As in Ukraine and Syria, Russia's military position in Venezuela has so far evolved gradually as the government in Caracas has come under greater U.S. pressure — in this case political and economic, not military, pressure.
Nezavisimaya Gazeta reported Dec. 11, 2018, that Russia was considering a long-term deployment of Tu-160 strategic bombers to Venezuela. Russian and Venezuelan officials reportedly agreed the Russian bombers would be housed at the Venezuelan military base on Orchila Island in the Caribbean Sea, where Russian advisers would be dispatched that week. This report followed the landing of two Russian Tu-160 strategic bombers capable of carrying nuclear weapons on Dec. 10 at Maiquetia airport outside Caracas.
The Kremlin then offered its public support for Maduro on Jan. 24, 2019, amid wide-scale protests by opposition forces backed by the United States, and subsequent reports emerged that Russia had dispatched hundreds of mercenaries to Venezuela, something the Kremlin denied.
On March 24, reports emerged that two Russian air force planes carrying 100 Russian army personnel, including the chief of staff of the ground forces, had landed on March 23. Just two weeks later, Venezuelan Deputy Foreign Minister Yvan Gil Pinto said that Russia is likely to send more soldiers to Venezuela, with the United States warning against such a deployment.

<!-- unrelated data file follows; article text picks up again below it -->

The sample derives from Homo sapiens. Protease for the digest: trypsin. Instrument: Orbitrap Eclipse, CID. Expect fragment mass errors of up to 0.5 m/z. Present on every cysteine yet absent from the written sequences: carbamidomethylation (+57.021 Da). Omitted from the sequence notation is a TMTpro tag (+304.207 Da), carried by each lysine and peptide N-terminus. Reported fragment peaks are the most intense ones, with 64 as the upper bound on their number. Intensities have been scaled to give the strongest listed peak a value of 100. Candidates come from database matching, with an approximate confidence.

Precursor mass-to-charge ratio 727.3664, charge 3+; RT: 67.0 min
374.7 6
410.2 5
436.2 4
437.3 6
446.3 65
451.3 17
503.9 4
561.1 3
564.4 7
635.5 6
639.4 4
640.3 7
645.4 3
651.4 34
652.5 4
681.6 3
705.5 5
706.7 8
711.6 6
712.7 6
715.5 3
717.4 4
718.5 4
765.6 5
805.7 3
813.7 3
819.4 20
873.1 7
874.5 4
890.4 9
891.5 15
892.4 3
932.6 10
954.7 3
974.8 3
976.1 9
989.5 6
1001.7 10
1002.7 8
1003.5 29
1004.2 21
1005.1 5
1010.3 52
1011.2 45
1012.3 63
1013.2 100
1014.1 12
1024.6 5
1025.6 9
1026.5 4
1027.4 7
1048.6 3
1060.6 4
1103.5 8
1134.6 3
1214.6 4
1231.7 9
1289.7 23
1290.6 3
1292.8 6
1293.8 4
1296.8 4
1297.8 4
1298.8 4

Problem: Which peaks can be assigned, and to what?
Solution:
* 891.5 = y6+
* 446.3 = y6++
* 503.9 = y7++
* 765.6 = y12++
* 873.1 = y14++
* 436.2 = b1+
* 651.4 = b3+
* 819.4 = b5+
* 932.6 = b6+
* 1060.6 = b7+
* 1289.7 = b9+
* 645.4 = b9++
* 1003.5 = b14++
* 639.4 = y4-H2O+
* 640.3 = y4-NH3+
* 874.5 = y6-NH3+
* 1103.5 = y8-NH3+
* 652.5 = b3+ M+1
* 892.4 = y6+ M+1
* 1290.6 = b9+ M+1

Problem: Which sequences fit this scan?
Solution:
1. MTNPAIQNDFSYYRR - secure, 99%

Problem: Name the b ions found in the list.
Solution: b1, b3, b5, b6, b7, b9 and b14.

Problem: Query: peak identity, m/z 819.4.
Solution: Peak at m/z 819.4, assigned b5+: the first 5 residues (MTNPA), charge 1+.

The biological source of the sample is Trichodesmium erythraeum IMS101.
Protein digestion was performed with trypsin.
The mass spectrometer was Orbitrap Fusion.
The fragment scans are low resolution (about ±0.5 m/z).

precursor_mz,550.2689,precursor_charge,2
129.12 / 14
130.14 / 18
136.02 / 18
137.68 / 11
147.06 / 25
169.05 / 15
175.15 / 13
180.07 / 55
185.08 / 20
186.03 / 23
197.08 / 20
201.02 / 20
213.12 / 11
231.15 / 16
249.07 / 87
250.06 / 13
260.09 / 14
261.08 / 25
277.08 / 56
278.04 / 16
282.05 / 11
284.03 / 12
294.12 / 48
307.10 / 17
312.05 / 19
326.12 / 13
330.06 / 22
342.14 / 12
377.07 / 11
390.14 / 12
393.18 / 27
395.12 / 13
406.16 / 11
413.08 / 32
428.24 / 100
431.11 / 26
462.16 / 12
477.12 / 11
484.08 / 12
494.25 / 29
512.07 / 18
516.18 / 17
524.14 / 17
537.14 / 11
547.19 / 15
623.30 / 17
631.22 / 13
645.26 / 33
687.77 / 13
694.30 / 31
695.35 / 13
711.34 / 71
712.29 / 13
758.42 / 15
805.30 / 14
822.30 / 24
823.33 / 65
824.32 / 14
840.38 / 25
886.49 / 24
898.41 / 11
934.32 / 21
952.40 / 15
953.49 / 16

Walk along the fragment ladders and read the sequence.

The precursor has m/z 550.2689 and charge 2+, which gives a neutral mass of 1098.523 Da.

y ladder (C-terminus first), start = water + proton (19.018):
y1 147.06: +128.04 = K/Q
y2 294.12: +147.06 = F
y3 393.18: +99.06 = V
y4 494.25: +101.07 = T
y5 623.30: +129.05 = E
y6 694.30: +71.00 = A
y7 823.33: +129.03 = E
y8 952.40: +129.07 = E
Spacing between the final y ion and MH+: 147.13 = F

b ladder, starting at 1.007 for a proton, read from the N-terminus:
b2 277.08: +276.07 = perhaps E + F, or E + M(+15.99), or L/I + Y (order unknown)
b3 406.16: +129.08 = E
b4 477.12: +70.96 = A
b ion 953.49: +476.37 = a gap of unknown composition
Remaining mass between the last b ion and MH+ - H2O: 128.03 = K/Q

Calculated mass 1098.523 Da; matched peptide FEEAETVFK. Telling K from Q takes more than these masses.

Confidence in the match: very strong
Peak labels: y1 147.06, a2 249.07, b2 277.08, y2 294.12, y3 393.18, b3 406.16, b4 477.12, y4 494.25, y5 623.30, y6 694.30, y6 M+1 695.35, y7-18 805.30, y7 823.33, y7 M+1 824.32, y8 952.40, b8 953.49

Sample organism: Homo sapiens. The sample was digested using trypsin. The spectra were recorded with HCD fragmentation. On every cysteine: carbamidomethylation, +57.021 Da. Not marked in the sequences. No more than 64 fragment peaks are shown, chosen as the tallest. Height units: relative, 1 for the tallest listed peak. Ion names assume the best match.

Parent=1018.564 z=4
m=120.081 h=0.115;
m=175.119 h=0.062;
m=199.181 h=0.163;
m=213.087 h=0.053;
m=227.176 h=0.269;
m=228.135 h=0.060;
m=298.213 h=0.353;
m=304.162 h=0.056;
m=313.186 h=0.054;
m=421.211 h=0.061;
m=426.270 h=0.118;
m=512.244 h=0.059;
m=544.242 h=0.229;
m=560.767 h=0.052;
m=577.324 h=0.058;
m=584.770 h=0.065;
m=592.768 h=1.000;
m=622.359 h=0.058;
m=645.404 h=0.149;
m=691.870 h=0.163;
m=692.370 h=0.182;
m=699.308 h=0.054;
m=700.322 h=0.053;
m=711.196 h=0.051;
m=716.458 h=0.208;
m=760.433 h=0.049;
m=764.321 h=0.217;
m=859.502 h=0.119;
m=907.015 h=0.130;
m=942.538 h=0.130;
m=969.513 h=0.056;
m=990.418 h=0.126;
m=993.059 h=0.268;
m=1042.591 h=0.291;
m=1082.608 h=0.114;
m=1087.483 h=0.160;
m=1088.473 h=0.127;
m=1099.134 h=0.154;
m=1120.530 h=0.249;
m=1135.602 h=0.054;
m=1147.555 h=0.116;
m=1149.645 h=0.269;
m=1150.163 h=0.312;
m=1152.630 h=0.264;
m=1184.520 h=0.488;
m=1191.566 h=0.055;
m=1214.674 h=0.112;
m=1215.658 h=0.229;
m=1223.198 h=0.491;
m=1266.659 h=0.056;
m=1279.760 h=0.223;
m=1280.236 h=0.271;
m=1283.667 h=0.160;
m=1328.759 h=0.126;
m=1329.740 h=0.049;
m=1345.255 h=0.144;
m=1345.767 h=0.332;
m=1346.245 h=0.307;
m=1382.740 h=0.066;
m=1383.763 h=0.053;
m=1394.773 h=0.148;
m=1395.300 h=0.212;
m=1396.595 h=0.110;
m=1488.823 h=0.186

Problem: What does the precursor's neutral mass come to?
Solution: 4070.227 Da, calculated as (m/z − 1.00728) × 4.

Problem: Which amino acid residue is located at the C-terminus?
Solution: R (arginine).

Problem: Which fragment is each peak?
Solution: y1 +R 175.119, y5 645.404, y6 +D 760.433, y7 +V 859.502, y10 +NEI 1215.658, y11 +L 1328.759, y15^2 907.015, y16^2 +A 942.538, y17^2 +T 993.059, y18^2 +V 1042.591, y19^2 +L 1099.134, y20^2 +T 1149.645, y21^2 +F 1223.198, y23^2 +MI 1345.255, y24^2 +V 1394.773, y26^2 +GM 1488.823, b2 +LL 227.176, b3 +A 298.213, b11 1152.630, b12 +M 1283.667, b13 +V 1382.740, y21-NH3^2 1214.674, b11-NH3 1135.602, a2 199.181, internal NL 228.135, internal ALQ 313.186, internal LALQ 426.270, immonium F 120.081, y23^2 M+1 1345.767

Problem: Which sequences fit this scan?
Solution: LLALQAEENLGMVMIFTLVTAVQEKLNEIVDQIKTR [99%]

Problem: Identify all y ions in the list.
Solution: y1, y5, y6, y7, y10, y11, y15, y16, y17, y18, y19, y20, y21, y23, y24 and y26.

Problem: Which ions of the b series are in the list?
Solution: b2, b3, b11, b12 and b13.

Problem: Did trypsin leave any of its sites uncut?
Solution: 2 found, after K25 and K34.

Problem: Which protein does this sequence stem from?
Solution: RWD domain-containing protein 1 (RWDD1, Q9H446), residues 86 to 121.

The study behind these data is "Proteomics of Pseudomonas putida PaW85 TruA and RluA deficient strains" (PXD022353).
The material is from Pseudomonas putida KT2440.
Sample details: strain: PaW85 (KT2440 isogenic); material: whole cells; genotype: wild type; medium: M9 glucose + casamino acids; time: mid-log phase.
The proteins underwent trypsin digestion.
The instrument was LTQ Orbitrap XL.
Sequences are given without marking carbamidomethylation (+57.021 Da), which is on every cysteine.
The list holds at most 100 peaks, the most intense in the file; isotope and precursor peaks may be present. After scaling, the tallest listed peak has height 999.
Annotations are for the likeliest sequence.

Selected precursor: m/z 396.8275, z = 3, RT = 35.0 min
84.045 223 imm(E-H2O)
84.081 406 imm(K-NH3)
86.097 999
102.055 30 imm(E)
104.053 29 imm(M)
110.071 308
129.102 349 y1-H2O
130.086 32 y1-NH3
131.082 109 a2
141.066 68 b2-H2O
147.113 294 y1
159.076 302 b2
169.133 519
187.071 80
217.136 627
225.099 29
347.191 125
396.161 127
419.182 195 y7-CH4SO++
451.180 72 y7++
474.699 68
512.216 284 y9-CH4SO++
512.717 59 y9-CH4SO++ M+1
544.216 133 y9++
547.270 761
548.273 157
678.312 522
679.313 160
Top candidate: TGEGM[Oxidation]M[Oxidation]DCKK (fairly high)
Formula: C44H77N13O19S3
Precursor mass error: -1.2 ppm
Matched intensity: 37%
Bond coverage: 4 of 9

The Past Points to More Russian Deployments in Venezuela
The evolution of Russia's military position in Venezuela fits with the pattern of the gradual expansion of forces and the transition from limited and informal actions to larger, more formal deployments seen in Ukraine and Syria. While the exact size and scope of this deployment remains unclear, it is clear that it has grown over the past year — and that it will most likely grow more in the coming months.
But an expansion alone does not guarantee Russia will mount a large military intervention in Venezuela. The South American country's greater distance from Russia makes for long, costly supply lines. In addition to logistical complications, Venezuela is more directly in the U.S. sphere of influence than Ukraine or Syria, which will create political reasons for Russia to proceed cautiously. U.S. willingness to take action in Venezuela would be much greater than it was Syria and Ukraine, and the United States would be able to project assets much more quickly so close to the homeland.
Nevertheless, even a limited increase in Russia's military intervention could have important consequences, including increased U.S. sanctions against both Russia and Venezuela, as well as greater U.S. efforts to support the Venezuelan opposition. This in turn could contribute to the economic deterioration of Venezuela and further inflame the prolonged standoff between the United States and Russia.